Super Blood Wolf Moon.
Super Blood Wolf Moon.
21 January 2019.
A very special extra mid-week blog.
At 74 years and 360 days, Bobby has seen lots of things. The day before, he had learned there was to be a “spectacular lunar eclipse” the following night. A Super Blood Wolf Moon.
“Super” (moon nearer and looking larger); “Blood” (looking red at full eclipse) and a “Wolf Moon” (a full moon in January)… The next one being in 2029, when he would be 85. There will be other lunar eclipses during those years, but not one combining the three elements.
And yet, there was no excitement when, once again, he set an alarm or stayed up late. On so many occasions spectacular eclipses, meteor showers, shooting stars and the like had been a disappointing victim of our cloudy climate. None more so than the solar eclipse of 1999. So the alarm was reluctantly set for 04.00 on the morning of 21 January 2019.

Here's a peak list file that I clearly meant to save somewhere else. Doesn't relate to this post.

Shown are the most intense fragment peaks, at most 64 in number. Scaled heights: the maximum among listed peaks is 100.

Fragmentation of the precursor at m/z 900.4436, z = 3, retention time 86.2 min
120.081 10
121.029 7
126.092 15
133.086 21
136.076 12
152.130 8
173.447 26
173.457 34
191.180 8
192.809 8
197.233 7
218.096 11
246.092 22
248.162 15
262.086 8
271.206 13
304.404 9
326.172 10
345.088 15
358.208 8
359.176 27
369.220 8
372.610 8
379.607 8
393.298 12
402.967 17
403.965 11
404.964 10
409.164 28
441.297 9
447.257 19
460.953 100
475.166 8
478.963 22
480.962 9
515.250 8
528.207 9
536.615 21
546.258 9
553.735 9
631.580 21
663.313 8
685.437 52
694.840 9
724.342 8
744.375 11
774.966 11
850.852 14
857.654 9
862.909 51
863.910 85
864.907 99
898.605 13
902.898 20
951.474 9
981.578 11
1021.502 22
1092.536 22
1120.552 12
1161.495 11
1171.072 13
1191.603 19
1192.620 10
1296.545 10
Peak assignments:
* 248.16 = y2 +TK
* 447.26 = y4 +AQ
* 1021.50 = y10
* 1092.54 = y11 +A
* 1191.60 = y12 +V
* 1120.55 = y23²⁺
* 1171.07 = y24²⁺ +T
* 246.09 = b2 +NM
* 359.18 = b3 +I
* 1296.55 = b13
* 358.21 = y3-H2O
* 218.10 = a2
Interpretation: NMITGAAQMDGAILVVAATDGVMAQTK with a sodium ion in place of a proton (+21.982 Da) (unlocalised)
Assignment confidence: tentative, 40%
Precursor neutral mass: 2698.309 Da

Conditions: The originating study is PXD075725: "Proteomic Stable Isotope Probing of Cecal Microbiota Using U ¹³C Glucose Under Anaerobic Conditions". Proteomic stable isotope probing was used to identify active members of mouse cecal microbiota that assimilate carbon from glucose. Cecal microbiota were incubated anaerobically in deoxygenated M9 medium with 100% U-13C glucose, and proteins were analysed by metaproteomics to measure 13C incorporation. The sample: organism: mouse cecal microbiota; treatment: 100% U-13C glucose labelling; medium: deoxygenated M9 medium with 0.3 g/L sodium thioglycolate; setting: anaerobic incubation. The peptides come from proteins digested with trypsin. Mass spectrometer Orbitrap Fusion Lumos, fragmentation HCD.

He woke before the alarm. Shuffled over to the window and there, on a freezing cold night, was the Super Blood Wolf Moon hanging in a cloudless sky. Conveniently west of the window, facing Redlands hillside. A window with a fanlight which, when open, would form the perfect base for the camera. A Fuji XT20. Nice camera, but Bobby prefers the convenience (and laziness) of an iPhone. He had bought a new telephoto 50-200 lens for it and never used it. What followed was all a gamble and he still managed to include me with his iPhone!
Setting the camera at bursts of five on a ten second delay, he hoped to keep it steady enough. Taking over 300 pictures eventually and reducing them to the 22 that follow. They are not masterpieces, but amateur pictures taken on modest equipment. But… they are his record of an unforgettable night. On his computer, they are now set up as a slideshow to music which you might like to play as well. A long introduction, so just keep the photos rolling.
I am interested what you like best. For Bobby, they were the last handful when the full eclipse of this Super Blood Wolf Moon was over and clouds had started to move in. For Bobby they are the most dramatic of all. Bearing in mind that a friend, just a few miles north of Laurel Cottage, had his view of the eclipse ruined by clouds.